What does the Director of the Department of Community Development do?

The Director of the Department of Community Development is responsible for enforcing and advising the County Commissioners on all laws related to:

  • The Environment
  • Natural Resources
  • Land and Shoreline Development

About Jesse Major

I was raised in Port Angeles and graduated from Port Angeles High School and Peninsula College before attending Pacific Lutheran University to earn a Bachelors of Arts in Communication. From there I began working as a journalist in Central Iowa before eventually making my way back home to Port Angeles to work at the Peninsula Daily News. While reporting for the Peninsula Daily News, I primarily covered Clallam County government, which allowed me to gain a solid understanding of how our local government functions (or sometimes doesn’t function) and to build relationships with key officials in local, state and federal government.

I left the Peninsula Daily News in 2020 at the start of Covid-19 to work as a code enforcement officer for Clallam County DCD, where I saw first-hand the struggles our residents are facing. Our citizens need effective code enforcement, affordable housing and consistent application of Clallam County Code.

I (and the entire Code Enforcement team) left the Department of Community Development in 2021. I am presently working as a Public Records Analyst for Clallam County providing public records to our citizens.


Clallam County Sheriff Bill Benedict
Retired PAPD Chief Terry Gallagher
Sequim School Board Member and former Charter Commission Member Jim Stoffer
Sequim City Councilmember Vicki Lowe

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Major 4 DCD Campaign Fund
1839 E Melody Ln #4
Port Angeles, WA 98362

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Code Enforcement can be effective!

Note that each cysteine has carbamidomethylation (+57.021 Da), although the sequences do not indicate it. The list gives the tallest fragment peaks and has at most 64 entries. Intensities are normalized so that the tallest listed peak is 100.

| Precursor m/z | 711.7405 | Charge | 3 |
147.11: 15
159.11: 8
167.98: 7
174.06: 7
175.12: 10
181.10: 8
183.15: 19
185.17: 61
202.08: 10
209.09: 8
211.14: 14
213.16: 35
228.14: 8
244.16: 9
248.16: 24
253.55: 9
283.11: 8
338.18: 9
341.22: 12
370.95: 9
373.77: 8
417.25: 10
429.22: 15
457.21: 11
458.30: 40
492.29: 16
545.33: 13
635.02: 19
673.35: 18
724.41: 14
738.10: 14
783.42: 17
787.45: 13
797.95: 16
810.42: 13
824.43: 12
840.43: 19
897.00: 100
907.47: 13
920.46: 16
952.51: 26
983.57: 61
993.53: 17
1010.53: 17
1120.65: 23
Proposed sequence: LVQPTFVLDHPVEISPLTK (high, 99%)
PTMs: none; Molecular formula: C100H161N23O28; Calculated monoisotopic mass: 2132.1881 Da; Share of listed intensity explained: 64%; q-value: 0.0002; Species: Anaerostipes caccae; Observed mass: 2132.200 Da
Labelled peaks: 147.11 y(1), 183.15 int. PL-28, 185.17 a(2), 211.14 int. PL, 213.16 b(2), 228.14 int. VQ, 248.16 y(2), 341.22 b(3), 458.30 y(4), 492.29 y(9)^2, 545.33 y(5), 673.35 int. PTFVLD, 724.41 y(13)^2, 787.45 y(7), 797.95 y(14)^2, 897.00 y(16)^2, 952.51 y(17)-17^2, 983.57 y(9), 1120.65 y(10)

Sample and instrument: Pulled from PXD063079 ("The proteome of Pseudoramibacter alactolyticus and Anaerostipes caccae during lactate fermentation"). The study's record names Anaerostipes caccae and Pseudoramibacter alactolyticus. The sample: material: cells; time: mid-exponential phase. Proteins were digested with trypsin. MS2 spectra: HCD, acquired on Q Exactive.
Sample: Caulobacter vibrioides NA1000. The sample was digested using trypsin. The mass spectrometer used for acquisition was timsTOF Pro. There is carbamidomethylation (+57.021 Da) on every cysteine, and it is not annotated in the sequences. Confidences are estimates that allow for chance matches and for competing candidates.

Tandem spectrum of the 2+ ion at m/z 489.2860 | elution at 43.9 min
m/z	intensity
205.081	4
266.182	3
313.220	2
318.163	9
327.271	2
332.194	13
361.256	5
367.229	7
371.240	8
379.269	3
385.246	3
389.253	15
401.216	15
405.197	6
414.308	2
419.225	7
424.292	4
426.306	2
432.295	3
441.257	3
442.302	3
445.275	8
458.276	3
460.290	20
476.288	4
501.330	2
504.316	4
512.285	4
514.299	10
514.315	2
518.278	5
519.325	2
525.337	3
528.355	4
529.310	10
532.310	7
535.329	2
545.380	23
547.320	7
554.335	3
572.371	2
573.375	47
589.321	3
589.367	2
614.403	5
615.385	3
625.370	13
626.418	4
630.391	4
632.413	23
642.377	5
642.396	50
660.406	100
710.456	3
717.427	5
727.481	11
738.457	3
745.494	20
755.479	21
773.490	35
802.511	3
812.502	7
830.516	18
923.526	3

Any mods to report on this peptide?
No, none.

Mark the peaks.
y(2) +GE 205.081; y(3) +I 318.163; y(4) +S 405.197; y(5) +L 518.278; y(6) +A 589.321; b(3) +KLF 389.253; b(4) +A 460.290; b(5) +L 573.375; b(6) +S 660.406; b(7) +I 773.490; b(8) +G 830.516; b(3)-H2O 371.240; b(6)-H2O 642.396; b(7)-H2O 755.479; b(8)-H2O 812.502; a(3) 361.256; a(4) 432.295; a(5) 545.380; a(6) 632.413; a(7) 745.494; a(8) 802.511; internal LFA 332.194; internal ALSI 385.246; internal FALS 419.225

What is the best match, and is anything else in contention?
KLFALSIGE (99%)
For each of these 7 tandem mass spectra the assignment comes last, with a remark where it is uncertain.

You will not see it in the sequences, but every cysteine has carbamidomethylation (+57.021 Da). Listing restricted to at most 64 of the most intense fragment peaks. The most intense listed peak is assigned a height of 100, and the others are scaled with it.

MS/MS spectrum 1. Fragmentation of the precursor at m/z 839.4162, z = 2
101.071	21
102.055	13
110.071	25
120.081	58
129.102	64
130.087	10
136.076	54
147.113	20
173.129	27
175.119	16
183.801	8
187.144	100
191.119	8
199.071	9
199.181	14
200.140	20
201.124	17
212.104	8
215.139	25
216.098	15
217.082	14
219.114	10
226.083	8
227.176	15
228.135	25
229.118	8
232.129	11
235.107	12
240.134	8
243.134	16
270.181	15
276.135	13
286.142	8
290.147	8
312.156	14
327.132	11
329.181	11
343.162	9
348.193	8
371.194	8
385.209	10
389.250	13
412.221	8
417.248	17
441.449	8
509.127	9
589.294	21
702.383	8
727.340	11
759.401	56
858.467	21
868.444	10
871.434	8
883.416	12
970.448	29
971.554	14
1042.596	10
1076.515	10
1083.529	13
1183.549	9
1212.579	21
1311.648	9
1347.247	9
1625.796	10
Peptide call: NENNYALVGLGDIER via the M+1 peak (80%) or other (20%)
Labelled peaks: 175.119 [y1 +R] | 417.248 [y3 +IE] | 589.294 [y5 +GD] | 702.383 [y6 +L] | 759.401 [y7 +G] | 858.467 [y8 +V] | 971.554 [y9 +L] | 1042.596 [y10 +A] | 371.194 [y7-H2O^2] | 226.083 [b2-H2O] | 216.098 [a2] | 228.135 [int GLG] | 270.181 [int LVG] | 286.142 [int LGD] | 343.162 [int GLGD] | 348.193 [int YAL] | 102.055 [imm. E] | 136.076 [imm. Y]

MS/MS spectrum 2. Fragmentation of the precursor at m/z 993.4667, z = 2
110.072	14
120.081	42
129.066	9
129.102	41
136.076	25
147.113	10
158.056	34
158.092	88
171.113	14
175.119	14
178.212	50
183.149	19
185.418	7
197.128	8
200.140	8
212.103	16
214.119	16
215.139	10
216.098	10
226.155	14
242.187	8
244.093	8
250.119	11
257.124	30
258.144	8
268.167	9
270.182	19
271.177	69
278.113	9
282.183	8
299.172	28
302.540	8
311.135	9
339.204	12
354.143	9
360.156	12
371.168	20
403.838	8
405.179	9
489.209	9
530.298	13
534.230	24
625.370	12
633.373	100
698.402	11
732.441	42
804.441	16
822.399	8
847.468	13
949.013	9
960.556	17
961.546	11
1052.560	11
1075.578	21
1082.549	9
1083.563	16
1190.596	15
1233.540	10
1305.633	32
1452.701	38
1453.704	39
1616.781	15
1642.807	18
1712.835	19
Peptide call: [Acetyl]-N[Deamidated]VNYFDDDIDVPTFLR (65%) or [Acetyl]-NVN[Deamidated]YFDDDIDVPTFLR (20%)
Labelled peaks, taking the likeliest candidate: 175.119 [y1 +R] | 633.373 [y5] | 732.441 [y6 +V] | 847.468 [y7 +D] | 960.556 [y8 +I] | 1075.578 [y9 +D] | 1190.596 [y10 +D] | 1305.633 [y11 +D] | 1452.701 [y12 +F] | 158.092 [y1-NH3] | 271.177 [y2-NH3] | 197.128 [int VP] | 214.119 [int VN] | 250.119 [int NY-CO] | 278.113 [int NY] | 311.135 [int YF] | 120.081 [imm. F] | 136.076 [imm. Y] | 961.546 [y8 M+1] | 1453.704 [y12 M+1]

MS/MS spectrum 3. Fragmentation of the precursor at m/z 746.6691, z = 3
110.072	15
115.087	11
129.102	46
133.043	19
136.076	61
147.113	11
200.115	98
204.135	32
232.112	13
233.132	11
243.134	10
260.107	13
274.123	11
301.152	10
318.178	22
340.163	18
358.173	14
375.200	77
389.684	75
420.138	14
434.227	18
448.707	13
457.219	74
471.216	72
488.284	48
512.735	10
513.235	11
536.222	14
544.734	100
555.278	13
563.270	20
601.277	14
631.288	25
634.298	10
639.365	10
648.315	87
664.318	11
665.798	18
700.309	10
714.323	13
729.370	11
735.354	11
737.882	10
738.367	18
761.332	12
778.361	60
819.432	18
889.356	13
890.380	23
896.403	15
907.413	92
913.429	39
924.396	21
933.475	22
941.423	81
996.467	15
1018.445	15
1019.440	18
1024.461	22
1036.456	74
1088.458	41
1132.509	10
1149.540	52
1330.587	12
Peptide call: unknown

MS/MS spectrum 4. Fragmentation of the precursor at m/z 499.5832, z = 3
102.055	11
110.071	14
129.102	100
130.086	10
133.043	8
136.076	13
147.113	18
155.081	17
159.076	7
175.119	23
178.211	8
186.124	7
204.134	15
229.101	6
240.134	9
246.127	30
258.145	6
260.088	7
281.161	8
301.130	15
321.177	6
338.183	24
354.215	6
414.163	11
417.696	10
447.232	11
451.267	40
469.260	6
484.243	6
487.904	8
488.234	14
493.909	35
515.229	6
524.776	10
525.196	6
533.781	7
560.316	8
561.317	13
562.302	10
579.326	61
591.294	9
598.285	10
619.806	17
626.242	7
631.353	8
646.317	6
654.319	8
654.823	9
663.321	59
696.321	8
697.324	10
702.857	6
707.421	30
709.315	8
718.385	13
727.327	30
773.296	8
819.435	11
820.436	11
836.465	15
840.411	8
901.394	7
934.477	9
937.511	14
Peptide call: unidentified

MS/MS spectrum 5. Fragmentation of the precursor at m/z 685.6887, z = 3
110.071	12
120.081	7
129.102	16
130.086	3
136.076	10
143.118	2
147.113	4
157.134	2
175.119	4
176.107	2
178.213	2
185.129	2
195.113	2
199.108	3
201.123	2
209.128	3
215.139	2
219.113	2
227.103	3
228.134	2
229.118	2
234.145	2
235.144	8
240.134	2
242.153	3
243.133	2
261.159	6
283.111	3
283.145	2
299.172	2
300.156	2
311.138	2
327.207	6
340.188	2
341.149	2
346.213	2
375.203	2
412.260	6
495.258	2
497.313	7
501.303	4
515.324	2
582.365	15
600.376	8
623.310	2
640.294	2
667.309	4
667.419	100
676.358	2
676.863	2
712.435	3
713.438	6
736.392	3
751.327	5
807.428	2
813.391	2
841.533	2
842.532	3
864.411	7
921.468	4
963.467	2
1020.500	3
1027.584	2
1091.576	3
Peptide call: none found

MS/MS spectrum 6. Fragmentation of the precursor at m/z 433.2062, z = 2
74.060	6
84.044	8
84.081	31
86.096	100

Code Enforcement can be effective when DCD works with the Sheriff’s Office, Health and Human Services, Board of County Commissioners, Public Works Department and Prosecuting Attorney’s Office to solve these issues as a TEAM. This teamwork has occurred at the staff level, but the Director must also be part of this team. Clallam County Code and state law currently provide the tools necessary to solve the most serious violations by escalating enforcement when needed. Here’s the process:

  • Seek voluntary compliance with written warning
  • Seek fines by issuing a Notice of Violation and holding a hearing
  • Seek criminal prosecution
  • Warrant of Abatement or Condemnation

We need Code Enforcement to target the most egregious violators in our County. These are violations that present an imminent threat to public health or safety to the occupants at the subject property or to surrounding residents.

Unfortunately some of the most significant violations in the County are a symptom of the drug epidemic. There are numerous properties with a dozen or more people living in RVs without power, without septic and surrounded by solid waste. These are not safe conditions for people to live in and these properties pose a risk of fire and breed crime. Code Enforcement should work with community agencies to help people who are dealing with drug addiction and facing possible eviction from these properties, but must also be willing to follow through with the code enforcement process within a reasonable amount of time..

Decriminalizing RVs and Tiny Houses

It is no secret that Clallam County lacks affordable housing. Yet, under Clallam County Code, a property owner who either lives in an RV or has someone staying in an RV on private property is considered a criminal. It is a misdemeanor to live in an RV, even if that RV is hooked up to septic and power AND the property is kept tidy. This even applies to tiny houses on wheels and park model RVs.

Many people living in RVs in Clallam County are not doing so by choice. Affordable housing is difficult to come by and enforcement of this provision only makes it harder to find adequate housing.

That is why I am proposing a new ordinance that would decriminalize living in RVs. This is an easy step we can take RIGHT NOW to decriminalize living in RVs, tiny houses on wheels and park model RVs. This ordinance would also clarify the number of RVs that are allowed before a property is considered an “RV Park,” which requires additional permitting. This ordinance would still allow the County to address other common issues that people frequently complain about when they think of people living in RVs: